[photopress:air_jet_airways_12.jpg,full,alignright] Jet Airways can fly from Mumbai to San Francisco via Shanghai. India and China have now allowed airlines of both sides to fly to ‘beyond points’. Now airlines of both sides can fly on to a maximum of two cities each in three regions.
India has asked for three regions for its airlines to fly to and from with a halt in China. They are Canada-US; Australia-New Zealand and Asia. China has asked for – Africa, Middle-East (including Gulf) and Europe – as the three regions for its carriers.
A statement issued by the aviation ministry said, ‘However, the intermediate points and beyond points and the exercise of traffic rights to/from these points shall be agreed upon by the two aeronautical authorities of the two countries.’
‘It has been agreed that the designated airlines of India may operate beyond China to San Francisco with full fifth freedom traffic rights. The Chinese side shall be allowed to nominate a beyond point in India with full fifth freedom traffic rights, at their discretion at a later date. Airlines of each country shall be entitled to exercise beyond fifth freedom traffic rights on not more than 14 frequencies to all the beyond points put together.’
The key to this is the phrase fifth freedom which is bandied around in the aviation industry – often by people who do not know even roughly what they are talking about.
For the record, he said pontifically, there are nine freedoms which affect aviation.
First freedom is the right to overfly a country without landing. Some countries in the past have refused this which has led to some very strange and long routings. But that was during the Cold War. Now it is almost universal, although most countries require prior notification before an overflight and some countries refuse some countries in moments of pique.
[photopress:air_irish_coffee.jpg,full,alignleft] Second freedom is the right to stop in a country for refueling or maintenance on the way to another, without transferring passengers or cargo. In the early days this was important and Shannon Airport was used by almost all transatlantic flights to refuel. (It is also the reason Irish coffee was invented by Joseph Sheridan in the 1940s was to wake up passengers who were waiting in Shannon airport – a damned miserable place at the time – while the plane was being refuelled. These rights are still widely used by air cargo carriers.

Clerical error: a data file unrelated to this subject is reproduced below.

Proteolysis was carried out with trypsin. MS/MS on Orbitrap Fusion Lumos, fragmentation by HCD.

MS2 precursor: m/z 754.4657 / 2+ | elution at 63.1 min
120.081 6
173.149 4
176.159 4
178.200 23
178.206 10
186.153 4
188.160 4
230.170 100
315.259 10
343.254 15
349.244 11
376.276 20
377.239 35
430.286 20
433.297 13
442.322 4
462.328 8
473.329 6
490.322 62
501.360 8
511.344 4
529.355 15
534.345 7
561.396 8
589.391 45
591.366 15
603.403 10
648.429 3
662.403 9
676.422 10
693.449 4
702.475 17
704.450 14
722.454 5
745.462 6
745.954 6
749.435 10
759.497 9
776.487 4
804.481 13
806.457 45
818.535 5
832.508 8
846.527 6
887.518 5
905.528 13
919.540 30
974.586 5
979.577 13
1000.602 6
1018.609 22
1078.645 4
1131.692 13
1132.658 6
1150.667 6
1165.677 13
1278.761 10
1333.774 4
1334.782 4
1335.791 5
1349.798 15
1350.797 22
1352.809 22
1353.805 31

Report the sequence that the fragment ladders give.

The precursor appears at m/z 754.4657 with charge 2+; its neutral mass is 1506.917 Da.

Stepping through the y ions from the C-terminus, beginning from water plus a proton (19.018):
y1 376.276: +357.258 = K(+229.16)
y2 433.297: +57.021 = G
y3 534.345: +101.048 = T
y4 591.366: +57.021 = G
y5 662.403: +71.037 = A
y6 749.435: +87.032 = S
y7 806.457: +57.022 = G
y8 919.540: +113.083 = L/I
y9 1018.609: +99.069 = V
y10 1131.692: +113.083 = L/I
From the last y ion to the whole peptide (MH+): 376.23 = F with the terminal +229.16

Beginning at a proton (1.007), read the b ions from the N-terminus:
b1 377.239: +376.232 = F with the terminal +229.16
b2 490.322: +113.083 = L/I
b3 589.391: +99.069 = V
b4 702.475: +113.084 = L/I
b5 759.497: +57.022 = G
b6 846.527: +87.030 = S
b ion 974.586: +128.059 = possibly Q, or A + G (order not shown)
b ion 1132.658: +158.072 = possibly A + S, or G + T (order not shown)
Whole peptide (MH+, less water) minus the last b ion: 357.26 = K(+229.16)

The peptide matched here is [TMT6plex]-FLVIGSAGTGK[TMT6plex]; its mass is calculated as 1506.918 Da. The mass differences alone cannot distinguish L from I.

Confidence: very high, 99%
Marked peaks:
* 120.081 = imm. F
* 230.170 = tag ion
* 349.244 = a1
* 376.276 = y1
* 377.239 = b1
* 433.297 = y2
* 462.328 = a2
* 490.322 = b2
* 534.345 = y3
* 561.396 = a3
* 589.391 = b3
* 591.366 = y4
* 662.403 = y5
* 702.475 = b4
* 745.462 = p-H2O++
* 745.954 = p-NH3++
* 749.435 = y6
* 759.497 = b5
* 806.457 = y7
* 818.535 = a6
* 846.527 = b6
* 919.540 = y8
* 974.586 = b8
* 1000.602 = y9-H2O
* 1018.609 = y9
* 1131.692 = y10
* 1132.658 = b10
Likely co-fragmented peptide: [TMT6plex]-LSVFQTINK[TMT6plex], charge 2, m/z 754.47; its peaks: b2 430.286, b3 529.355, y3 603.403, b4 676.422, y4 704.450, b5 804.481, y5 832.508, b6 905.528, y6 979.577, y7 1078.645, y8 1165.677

Third freedom which, to help matters along, was known for a time as the First Commercial Freedom. This is the right to carry passengers or cargo from one’s own country to another. So when Air China uplifts a load of local passengers and goods and flies them to Bangkok – as an example – it is exercising its third freedom rights.
Fourth freedom is the right to carry passengers or cargo from another country to one’s own and is, as it were, the reverse half of the third freedom. They are normally negotiated simultaneously.
Fifth freedom is where the fun starts. This is the right to carry passengers from one’s own country to a second country, and from that country to a third country. An example of this could be China Airlines flights starting in Beijing, flying to Bangkok and then on to, say, Dubai. And tickets can be sold on any or all sectors.
This is complex so there are two sub-categories in existence:
Beyond Fifth Freedom allows the right to carry passengers from the second country to the third country.
Intermediate Fifth Freedom allows the right to carry passengers from the third to the second country.
You might think none of this important but to an airline it is what life is about. All the fuss about open skies and what have you is caused by the exercising of Fifth Freedom rights. Contentious to say so but pretty much all the problems in this area have been cause by airlines from the United States.
Sixth freedom is the right to carry passengers or cargo from a second country to a third country by stopping in one’s own country. In Asia this is very common as it is on the route from Europe to Australia and beyond. Singapore Airlines, Cathay Pacific Airways, Thai Airways, Malaysia Airlines and other airlines in Asia use sixth-freedom rights extensively on this route. In the same way British Airways will tickets passenger from America to Asia via London. And so on.
Seventh freedom is the right to carry passengers or cargo between two foreign countries without continuing service to one’s own country. You simply would never give seventh freedom rights away unless you did not have a carrier of your own. The exception is Europe where there is an EU open sky policy. And now the United Kingdom and Singapore have agreed to unlimited seventh freedom rights.
Eighth freedom is the right to carry passengers or cargo within a foreign country with continuing service to or from one’s own country. This is extremely rare and sometimes goes under the name of Cabotage. Yes, it does exist in the European Union and between Australia and New Zealand but you are scratching for other examples.
Ninth freedom is the right to carry passengers or cargo within a foreign country without continuing service to or from one’s own country whih is also known as Stand Alone Cabotage. It does exist. Example is Malaysia’s Air Asia selling domestic flights inside Thailand. The EU agreements also allow ninth freedom flights.
All of which may sound a tad boring and technical but, in a sense, it is what has allowed the airline industry to develop and, in another sense, prevented its full development.
Source: SiloBreaker and research.